Dixon Colley remembered

Monday, February 15, 2010

"He was a dedicated man, a truthful and committed journalist during his days. He was also referred to as a man who lived an unshakable principle and convictions no matter what it takes."

These qualities of William Dixon Colley were made known to those gathered at Tango Hall over the weekend to attend a symposium organised by the Gambia Press Union (GPU) in memory of the late Dixon Colley.

In a paper presented on his behalf by Madi Jorbateh, on the theme: "The Life and Times of Dixon Colley," D.A. Jawo, former GPU President, described the late Dixon as "a great journalist."

Giving a brief biography of Dixon, he revealed that Dixon was born on the 14th November 1913 in Banjul. And after his formal education he taught at his alma mater, Methodist Boy High School. His career as a journalist started since his school days. 

Upon his return to The Gambia in 1963, he began publishing Africa Nyaato, which later became The Nation. During that period, he served as a correspondent for BBC, Reuters and the Sunday Express. He died on 17th January 2001. Mr. Jawo further revealed that the late Dixon Colley has also worked as a journalist in Nigeria, and the UK.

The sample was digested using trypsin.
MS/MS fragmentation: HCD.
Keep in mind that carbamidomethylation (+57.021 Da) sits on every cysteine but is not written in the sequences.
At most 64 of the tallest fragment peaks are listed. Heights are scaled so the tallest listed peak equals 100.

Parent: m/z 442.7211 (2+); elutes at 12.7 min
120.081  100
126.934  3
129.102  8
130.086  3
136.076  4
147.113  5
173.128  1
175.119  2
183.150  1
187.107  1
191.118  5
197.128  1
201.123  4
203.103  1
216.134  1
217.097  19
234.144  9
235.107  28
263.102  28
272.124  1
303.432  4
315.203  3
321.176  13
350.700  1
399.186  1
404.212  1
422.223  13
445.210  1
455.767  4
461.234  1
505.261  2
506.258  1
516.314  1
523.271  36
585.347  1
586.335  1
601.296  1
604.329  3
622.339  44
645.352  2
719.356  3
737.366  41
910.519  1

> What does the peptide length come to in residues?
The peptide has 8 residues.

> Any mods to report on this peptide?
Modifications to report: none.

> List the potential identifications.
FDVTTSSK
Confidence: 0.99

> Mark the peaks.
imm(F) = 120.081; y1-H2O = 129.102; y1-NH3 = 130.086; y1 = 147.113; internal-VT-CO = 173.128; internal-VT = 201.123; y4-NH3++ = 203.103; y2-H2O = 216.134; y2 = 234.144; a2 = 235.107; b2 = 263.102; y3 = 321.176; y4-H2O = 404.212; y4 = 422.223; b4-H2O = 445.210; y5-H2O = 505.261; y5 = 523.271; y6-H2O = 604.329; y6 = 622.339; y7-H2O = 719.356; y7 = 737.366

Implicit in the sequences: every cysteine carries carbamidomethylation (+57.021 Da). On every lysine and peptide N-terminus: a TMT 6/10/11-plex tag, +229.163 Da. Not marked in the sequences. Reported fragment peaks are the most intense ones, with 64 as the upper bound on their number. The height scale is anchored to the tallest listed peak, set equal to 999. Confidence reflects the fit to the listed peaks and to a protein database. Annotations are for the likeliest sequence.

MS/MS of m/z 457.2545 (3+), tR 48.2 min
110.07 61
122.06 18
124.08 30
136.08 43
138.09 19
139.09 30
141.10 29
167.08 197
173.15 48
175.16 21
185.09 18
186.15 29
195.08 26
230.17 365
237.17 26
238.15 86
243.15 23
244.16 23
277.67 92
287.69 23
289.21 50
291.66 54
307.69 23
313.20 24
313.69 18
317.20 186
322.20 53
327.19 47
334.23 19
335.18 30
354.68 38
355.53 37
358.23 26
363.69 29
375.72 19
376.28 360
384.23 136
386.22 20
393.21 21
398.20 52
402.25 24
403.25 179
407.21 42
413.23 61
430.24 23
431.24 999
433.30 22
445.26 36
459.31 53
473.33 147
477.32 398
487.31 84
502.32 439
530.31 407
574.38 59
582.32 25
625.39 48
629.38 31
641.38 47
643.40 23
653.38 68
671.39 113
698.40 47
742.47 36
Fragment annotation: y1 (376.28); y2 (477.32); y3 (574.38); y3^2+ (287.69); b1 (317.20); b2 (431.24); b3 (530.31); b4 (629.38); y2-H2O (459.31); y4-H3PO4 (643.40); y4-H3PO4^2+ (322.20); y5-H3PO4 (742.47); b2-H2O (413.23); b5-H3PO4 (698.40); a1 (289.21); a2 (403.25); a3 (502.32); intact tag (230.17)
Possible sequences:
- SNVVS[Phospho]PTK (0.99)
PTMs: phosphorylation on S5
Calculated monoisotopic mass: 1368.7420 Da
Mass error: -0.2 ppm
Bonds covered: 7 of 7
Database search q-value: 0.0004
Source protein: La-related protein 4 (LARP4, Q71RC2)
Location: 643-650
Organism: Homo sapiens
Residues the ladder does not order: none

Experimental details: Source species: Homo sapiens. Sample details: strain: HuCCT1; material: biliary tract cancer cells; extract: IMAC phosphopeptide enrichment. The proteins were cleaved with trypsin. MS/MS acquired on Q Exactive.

Halifa Sallah, who made a presentation on the "Contribution of Dixon Colley in the socio-economic development of The Gambia," said that forum’s of this nature are not only meant to honour fallen heroes, but provide lessons for the living in order to set a better destiny.

He cited, among other things, The Nation newspaper and the library and public interest campaign that he'd lived for as his contribution to the betterment of the nation. He maintained that people should serve as assets to the society and not a liability.

"Dixon was a contributor to nation-building by not only raising concerns to the public, but also comment on them on the way forward, thus providing solutions," he said.

Mr. Sallah maintained that it is a collective responsibility for all to serve our societies in other to live in a free society. GPU doyen Swaebou Conteh stressed that the likes of Dixon Colley indeed deserve to be remembered for what they have done for the country.

Dr. Feye Ogunade, Senior Legal Officer, African Commission on Human and Peoples’ Rights, made a presentation on "the Impact of Criminal Libel and Defamation on Free Speech," and encouraged journalists to make efforts to know the laws that surround their work. He urged them to always report the truth and nothing else, as well as double-check their stories before publishing them.

The session ended with a question and answer session by the participants.

Author: Nfamara Jawneh